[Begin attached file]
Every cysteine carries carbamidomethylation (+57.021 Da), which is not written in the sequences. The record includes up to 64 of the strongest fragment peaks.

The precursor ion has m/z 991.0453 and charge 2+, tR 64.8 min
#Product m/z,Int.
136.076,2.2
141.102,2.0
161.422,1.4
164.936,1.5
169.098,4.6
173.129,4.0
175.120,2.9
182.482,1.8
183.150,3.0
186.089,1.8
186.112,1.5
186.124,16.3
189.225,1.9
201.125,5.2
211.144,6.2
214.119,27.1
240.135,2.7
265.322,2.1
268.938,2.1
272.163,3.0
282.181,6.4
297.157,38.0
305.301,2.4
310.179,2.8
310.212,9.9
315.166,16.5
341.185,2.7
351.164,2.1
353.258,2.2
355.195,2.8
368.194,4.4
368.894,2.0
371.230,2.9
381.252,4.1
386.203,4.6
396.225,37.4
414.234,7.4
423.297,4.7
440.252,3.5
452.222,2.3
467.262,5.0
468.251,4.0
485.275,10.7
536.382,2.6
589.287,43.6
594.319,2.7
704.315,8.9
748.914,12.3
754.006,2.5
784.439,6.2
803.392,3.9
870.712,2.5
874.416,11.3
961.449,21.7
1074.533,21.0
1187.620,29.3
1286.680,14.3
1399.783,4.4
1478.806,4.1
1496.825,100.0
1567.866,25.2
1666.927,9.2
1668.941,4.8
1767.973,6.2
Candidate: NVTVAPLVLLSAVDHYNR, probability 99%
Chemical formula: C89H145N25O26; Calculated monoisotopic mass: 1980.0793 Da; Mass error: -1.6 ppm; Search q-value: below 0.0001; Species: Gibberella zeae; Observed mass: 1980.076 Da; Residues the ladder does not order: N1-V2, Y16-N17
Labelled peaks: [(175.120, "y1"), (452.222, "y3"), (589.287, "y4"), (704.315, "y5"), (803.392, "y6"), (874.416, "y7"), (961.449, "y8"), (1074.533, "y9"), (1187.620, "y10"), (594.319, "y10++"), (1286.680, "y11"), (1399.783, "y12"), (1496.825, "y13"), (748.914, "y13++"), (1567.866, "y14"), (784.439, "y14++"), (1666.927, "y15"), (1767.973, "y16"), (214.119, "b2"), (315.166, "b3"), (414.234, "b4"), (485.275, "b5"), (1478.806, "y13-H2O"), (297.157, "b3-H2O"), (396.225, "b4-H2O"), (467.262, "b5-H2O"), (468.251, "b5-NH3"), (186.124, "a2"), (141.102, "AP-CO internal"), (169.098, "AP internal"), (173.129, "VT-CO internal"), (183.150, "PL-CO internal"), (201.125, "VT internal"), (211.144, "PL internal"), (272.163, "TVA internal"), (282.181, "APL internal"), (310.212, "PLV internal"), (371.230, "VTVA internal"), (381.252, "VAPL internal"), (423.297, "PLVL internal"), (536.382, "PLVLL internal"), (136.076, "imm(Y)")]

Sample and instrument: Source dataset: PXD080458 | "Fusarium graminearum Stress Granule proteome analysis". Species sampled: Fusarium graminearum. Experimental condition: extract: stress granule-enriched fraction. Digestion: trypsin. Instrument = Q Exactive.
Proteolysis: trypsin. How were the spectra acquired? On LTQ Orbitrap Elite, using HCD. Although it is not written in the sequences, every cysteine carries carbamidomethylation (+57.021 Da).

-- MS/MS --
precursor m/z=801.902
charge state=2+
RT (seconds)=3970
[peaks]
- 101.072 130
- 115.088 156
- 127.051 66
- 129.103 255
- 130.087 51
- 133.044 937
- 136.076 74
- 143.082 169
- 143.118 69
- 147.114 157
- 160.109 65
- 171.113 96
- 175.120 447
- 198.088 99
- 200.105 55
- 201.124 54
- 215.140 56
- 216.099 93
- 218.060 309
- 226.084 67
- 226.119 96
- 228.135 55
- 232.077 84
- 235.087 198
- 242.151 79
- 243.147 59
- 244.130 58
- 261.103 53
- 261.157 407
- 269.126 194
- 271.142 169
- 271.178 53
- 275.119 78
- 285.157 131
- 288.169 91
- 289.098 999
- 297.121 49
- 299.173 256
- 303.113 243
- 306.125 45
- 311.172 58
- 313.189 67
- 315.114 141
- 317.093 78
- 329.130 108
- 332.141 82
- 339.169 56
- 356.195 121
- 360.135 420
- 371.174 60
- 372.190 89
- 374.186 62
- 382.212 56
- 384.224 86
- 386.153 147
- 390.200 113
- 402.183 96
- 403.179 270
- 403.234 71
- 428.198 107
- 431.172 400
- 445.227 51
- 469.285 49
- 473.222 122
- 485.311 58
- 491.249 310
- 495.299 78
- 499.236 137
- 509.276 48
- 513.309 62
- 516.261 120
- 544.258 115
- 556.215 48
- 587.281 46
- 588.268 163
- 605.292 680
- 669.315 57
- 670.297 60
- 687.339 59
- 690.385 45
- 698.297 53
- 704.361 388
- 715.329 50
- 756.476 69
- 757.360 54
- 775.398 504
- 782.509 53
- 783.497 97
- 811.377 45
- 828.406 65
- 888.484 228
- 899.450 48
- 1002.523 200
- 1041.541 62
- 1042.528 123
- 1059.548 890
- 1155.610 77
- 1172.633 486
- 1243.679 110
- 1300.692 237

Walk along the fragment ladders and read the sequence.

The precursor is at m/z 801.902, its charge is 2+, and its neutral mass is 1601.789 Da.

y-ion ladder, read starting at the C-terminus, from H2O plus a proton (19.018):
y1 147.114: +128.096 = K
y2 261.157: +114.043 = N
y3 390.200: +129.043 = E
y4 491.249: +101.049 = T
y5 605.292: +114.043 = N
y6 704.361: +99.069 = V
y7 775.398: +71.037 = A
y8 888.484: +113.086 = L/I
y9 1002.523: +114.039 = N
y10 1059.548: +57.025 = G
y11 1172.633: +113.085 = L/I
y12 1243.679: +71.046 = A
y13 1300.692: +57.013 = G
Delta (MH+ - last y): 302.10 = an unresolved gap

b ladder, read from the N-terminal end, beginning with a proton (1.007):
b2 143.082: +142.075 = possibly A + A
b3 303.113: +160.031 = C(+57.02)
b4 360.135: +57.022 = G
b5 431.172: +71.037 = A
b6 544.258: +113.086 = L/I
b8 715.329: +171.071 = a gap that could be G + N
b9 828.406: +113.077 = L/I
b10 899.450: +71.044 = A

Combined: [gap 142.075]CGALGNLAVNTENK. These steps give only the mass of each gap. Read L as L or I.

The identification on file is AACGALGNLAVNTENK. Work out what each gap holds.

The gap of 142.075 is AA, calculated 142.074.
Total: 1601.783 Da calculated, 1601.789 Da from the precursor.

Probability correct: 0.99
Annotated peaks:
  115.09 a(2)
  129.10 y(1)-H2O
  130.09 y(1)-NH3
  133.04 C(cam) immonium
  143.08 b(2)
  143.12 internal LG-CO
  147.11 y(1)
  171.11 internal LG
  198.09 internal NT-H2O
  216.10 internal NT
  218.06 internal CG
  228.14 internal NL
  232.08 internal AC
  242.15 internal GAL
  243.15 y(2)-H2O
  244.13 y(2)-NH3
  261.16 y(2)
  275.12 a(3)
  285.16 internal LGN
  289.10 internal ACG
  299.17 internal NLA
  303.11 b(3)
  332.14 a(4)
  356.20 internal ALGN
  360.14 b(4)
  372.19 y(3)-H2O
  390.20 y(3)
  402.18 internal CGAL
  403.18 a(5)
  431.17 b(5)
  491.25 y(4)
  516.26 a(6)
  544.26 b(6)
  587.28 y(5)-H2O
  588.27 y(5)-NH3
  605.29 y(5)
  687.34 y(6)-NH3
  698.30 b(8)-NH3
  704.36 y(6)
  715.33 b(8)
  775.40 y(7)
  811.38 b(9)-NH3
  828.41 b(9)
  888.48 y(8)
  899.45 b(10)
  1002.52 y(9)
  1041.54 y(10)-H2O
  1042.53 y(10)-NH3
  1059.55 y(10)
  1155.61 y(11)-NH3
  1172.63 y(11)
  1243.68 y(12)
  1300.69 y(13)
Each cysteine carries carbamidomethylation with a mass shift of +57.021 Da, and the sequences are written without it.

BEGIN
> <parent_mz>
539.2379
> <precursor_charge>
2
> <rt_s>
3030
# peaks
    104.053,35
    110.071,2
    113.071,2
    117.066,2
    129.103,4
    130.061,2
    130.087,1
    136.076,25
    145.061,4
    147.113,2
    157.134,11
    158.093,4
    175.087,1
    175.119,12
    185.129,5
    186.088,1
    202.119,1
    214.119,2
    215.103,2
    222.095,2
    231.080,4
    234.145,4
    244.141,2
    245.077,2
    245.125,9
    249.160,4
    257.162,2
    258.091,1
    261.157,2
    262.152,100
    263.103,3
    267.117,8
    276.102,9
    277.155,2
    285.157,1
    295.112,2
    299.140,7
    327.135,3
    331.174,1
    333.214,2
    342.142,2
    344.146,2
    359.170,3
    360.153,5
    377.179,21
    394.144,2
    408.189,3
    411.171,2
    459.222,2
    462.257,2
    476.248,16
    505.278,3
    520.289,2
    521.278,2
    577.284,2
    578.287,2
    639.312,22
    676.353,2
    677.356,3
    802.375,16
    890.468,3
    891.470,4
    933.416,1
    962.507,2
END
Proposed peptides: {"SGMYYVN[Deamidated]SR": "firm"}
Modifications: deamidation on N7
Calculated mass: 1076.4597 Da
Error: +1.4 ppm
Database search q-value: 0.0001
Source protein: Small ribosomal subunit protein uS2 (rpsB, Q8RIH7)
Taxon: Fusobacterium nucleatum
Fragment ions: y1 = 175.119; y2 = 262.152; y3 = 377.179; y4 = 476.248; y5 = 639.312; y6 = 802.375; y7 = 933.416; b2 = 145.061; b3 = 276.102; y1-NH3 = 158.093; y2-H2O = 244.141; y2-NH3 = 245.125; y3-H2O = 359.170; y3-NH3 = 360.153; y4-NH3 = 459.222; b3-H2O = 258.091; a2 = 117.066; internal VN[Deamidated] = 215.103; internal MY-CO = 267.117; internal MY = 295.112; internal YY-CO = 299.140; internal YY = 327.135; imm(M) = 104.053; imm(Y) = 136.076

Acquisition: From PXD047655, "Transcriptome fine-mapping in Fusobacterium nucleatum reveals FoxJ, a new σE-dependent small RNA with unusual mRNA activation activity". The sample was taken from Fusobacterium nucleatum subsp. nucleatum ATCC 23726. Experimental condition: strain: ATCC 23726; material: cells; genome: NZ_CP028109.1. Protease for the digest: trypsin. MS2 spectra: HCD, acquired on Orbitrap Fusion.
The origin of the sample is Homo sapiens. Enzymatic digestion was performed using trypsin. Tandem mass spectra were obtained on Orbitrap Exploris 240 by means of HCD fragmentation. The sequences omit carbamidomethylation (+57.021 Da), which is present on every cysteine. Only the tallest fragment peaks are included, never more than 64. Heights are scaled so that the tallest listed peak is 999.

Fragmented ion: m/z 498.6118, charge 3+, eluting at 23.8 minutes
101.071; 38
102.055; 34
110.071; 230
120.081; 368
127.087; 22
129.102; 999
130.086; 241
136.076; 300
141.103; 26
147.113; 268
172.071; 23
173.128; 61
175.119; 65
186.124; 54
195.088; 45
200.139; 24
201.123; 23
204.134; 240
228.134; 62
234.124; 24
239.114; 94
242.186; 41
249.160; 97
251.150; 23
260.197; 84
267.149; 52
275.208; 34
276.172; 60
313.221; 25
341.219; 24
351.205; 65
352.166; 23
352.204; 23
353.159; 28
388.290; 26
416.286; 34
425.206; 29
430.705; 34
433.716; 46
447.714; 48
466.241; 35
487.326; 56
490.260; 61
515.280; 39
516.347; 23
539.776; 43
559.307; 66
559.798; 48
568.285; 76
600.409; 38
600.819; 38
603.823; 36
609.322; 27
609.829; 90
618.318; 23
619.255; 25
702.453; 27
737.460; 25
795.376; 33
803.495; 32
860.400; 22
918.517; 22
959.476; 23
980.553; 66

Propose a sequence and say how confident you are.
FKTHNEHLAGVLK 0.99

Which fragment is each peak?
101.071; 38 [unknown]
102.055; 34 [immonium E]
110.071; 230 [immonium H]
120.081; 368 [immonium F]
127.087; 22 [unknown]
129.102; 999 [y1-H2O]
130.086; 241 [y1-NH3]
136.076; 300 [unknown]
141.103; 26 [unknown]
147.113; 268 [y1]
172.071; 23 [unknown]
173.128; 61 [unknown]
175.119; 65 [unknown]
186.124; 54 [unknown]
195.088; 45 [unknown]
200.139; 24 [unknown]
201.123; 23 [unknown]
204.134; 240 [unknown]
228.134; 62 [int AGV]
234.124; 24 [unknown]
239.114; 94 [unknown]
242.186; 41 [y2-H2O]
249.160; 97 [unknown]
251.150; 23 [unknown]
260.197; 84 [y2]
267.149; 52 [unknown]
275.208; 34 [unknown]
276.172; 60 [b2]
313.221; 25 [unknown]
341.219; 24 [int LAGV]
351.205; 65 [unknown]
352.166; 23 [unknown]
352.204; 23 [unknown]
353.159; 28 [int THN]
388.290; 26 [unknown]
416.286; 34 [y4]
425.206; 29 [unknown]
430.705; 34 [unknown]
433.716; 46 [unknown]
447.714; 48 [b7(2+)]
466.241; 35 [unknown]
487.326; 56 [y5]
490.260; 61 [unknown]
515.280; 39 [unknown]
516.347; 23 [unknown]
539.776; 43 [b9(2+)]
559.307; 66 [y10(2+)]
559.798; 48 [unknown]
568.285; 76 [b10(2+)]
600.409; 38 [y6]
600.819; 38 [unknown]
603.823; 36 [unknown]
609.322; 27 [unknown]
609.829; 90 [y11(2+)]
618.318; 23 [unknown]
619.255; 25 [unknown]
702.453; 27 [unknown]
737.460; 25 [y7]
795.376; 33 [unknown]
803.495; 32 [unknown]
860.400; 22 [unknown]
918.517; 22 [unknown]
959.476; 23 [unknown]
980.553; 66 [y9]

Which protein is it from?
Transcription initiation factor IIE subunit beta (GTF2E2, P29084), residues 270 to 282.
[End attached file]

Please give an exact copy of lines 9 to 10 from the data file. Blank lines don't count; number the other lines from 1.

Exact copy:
173.129,4.0
175.120,2.9